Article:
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I Learned Everything About Being A Manager From Dilbert’s Pointy-Haired Boss

February 11, 2014

My career goal is to become the Pointy-Haired Boss from Dilbert.

I was in a job interview a couple weeks ago for a Project Manager job. I had a very good relationship with the hiring manager. We had covered the normal interview topics and had a few minutes before the next interviewer was going to come escort me to another conference room.

I’ve had a tough time finding people with the right balance of technical skills and manager experience.

I can see where that would be a tough role to fill. People tend to gravitate to one or the other.

Yeah. One guy I interviewed said his career goal was to become the PHB from Dilbert. And he was serious.

I use the Pointy-Haired Boss (PHB) a lot when I manage a team. He works well because he is such a caricature of the Boss From Hell. But, even then, he’s mostly harmless. That makes him useful as an absurd example of my own motivation.

I was leading a team of highly technical engineers at a large nonprofit corporation. At one point in my past I had been an engineer. I knew the concepts of what they were doing although the technical details of the newest system were lost on me at that point. In discussions with engineers it would have been fairly easy for me to assert my technical skills.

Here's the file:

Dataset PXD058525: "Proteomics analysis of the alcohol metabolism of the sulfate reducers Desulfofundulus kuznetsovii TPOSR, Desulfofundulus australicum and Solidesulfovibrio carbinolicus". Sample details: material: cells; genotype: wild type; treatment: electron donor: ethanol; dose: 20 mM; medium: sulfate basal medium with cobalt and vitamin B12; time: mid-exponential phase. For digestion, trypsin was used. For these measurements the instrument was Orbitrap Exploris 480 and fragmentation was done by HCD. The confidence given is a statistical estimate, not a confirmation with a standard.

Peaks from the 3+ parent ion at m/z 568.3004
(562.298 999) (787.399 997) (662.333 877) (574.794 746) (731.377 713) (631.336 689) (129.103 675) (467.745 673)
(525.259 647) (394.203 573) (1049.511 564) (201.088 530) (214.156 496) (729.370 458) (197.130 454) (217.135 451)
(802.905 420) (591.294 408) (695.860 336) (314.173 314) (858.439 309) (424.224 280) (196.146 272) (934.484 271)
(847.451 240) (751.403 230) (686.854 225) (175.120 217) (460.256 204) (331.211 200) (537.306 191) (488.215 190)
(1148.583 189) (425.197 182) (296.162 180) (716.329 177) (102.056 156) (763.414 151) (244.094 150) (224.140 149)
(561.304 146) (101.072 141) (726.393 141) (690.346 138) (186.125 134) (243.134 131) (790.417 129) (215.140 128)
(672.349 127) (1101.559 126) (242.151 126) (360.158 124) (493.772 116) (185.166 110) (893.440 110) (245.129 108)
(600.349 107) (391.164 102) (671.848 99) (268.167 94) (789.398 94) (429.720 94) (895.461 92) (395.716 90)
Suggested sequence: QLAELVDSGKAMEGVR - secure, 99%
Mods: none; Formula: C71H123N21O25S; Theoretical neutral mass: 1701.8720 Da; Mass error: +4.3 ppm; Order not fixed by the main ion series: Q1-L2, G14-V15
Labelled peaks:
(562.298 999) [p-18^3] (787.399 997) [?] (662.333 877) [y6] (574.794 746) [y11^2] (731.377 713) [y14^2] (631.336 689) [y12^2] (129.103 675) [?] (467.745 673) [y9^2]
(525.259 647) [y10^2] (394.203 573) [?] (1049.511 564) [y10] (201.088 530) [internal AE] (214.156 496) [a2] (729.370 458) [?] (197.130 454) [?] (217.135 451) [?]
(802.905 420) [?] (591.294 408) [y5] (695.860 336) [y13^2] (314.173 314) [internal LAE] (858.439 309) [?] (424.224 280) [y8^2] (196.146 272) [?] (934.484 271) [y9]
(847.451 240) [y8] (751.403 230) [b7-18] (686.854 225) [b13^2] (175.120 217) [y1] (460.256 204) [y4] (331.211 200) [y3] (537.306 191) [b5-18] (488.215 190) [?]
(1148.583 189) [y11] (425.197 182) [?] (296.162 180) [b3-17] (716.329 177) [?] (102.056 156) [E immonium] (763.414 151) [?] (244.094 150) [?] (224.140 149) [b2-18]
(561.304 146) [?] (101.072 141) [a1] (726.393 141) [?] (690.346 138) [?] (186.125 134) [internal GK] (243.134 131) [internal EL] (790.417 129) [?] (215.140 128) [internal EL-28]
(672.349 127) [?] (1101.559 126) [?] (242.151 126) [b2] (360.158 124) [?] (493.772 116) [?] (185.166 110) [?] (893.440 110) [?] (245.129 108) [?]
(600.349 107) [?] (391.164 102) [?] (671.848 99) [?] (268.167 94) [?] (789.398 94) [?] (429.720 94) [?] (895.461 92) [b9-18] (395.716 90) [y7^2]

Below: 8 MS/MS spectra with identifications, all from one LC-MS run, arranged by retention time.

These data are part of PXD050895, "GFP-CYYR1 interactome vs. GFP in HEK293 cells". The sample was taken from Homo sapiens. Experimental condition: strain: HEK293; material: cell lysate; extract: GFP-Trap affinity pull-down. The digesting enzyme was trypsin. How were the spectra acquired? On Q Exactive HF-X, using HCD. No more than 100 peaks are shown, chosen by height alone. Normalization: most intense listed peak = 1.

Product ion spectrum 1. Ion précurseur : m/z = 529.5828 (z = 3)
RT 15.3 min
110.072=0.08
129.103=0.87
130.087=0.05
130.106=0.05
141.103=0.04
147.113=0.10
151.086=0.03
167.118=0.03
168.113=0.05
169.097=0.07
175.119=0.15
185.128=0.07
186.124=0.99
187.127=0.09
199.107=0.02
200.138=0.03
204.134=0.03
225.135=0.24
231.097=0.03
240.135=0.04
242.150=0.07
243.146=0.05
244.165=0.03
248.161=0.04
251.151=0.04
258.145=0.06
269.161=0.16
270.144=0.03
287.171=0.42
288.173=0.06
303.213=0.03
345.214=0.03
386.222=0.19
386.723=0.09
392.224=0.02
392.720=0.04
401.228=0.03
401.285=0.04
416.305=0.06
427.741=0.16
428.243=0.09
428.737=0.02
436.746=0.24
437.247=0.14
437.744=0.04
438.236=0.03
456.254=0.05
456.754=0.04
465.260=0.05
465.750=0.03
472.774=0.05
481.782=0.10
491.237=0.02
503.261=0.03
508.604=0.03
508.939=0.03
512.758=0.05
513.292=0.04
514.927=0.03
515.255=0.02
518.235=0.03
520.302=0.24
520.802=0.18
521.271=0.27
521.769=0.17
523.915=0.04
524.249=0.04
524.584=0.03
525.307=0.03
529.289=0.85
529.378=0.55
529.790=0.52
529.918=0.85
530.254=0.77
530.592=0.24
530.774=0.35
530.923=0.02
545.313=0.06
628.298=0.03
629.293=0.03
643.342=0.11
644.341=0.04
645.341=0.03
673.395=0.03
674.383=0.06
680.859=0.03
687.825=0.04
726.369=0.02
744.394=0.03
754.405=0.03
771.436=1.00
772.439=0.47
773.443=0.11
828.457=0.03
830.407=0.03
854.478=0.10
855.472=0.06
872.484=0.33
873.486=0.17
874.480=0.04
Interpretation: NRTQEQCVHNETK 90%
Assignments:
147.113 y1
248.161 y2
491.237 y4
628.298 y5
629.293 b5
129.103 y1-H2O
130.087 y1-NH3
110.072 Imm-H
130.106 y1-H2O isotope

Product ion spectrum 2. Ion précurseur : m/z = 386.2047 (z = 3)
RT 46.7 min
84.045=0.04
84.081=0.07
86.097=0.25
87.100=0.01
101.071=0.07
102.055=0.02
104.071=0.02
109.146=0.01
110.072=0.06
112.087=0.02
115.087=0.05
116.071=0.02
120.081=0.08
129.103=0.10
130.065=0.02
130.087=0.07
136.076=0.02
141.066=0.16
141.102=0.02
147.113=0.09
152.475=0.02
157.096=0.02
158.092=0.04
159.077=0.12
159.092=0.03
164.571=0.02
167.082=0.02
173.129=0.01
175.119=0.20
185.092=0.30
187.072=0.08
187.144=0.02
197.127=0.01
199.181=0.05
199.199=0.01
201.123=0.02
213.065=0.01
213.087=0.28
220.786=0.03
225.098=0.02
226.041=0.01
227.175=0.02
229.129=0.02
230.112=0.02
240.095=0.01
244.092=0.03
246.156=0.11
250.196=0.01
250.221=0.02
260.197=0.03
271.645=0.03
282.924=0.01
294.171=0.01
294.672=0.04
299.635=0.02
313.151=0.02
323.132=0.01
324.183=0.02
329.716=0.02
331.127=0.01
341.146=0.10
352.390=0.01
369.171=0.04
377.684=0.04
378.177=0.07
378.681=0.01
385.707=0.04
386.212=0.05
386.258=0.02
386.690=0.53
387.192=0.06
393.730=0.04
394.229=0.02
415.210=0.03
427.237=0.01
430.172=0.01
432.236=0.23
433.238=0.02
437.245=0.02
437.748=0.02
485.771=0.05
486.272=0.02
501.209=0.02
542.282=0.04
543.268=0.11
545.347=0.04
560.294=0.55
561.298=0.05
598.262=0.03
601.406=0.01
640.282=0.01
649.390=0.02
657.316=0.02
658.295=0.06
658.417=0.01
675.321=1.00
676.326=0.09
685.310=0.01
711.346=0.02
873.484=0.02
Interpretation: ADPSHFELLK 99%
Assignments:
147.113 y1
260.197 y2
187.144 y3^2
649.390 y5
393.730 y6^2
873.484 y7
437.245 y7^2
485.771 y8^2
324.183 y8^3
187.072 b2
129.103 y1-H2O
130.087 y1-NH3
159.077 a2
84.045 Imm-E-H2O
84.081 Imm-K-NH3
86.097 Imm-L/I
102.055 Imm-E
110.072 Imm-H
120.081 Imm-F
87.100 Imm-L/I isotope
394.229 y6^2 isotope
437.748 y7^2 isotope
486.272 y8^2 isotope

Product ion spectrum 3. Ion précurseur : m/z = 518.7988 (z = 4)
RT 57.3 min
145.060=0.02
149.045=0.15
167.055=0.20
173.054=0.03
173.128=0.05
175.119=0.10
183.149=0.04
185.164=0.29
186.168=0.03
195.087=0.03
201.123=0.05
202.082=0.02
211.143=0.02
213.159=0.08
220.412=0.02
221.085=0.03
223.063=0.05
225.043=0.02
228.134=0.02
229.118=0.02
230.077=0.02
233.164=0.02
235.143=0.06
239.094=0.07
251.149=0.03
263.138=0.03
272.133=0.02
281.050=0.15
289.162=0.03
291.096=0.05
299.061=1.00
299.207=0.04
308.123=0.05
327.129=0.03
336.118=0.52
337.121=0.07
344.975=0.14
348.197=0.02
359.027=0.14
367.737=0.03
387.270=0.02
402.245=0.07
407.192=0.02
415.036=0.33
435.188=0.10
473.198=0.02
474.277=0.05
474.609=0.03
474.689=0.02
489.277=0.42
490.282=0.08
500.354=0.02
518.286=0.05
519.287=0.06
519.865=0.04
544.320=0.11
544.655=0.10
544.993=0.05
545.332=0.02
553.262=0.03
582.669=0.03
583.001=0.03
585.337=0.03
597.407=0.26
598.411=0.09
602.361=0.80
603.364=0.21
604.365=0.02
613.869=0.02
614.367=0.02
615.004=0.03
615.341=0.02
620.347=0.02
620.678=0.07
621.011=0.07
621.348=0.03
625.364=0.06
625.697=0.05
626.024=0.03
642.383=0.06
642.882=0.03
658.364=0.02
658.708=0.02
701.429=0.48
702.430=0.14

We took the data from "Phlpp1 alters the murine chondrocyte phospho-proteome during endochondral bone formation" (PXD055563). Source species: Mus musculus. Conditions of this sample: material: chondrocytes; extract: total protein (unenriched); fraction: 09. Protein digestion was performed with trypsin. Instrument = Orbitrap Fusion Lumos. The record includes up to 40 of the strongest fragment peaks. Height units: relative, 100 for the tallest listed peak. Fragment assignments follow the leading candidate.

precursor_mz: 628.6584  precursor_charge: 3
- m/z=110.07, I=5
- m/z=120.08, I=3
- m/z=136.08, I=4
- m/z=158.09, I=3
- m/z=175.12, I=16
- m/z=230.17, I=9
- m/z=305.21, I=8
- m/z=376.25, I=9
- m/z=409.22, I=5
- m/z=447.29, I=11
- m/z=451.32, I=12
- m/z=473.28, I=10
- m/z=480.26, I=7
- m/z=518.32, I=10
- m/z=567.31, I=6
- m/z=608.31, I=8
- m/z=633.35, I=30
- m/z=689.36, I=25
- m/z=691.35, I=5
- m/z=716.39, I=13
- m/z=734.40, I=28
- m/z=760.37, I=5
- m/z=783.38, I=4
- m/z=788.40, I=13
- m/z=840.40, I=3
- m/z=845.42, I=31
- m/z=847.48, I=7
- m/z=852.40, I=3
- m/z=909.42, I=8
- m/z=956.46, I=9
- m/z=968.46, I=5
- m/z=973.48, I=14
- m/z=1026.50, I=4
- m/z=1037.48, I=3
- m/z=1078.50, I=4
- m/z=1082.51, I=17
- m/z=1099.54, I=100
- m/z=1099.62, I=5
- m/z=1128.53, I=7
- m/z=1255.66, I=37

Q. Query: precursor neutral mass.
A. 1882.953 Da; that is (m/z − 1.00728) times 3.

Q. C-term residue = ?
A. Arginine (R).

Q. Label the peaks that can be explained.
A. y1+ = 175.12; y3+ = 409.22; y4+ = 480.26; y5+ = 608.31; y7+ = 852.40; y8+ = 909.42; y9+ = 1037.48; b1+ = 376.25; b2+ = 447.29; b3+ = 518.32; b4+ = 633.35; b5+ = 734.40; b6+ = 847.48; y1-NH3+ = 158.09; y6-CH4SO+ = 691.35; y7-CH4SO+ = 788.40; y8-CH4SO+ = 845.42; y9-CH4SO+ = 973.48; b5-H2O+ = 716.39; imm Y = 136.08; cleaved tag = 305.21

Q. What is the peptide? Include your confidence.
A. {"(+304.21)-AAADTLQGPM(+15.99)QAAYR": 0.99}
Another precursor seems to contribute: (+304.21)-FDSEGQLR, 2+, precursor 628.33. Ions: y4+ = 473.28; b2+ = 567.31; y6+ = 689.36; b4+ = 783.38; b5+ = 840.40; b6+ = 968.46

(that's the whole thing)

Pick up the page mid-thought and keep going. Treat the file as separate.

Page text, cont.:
But, I had great engineers and I didn’t want them thinking that I was somehow second guessing them. In that case, it was easier to overtly adopt the persona of the PHB.

One of my favorite Dilbert strips had the PHB asking Dilbert to build him a new database. Dilbert asks,

What color do you want that database?

I think mauve has the most RAM.

So, when I had enough technical information to make a recommendation to management or make a buying decision, or simply to be assured the engineer had the right answer I would drop a “I think mauve has the most RAM” sentence. It meant that “I’m not going to try to second guess your technical decisions.”

I also regularly claimed that during my reviews with upper management “I’m going to take all the credit for your work anyway.”

In reality the team understood I was Telling Them It Was All About Me and Making It All About Them. The team and I understood that PHB references were designed to reinforce the confidence that I had in them as engineers. In return, they trusted that if I understood my role enough and most importantly, I was comfortable enough to joke about being a really bad boss, I was probably a pretty reasonable boss.

I’m not sure that’s what the earlier interview candidate had in mind.

Rodney M Bliss is an author, columnist and IT Consultant. He lives in Pleasant Grove, UT with his lovely wife and thirteen children.

Follow him on
Twitter (@rodneymbliss)
Facebook (www.facebook.com/rbliss)
LinkedIn (www.LinkedIn.com/in/rbliss)
or email him at rbliss at msn dot com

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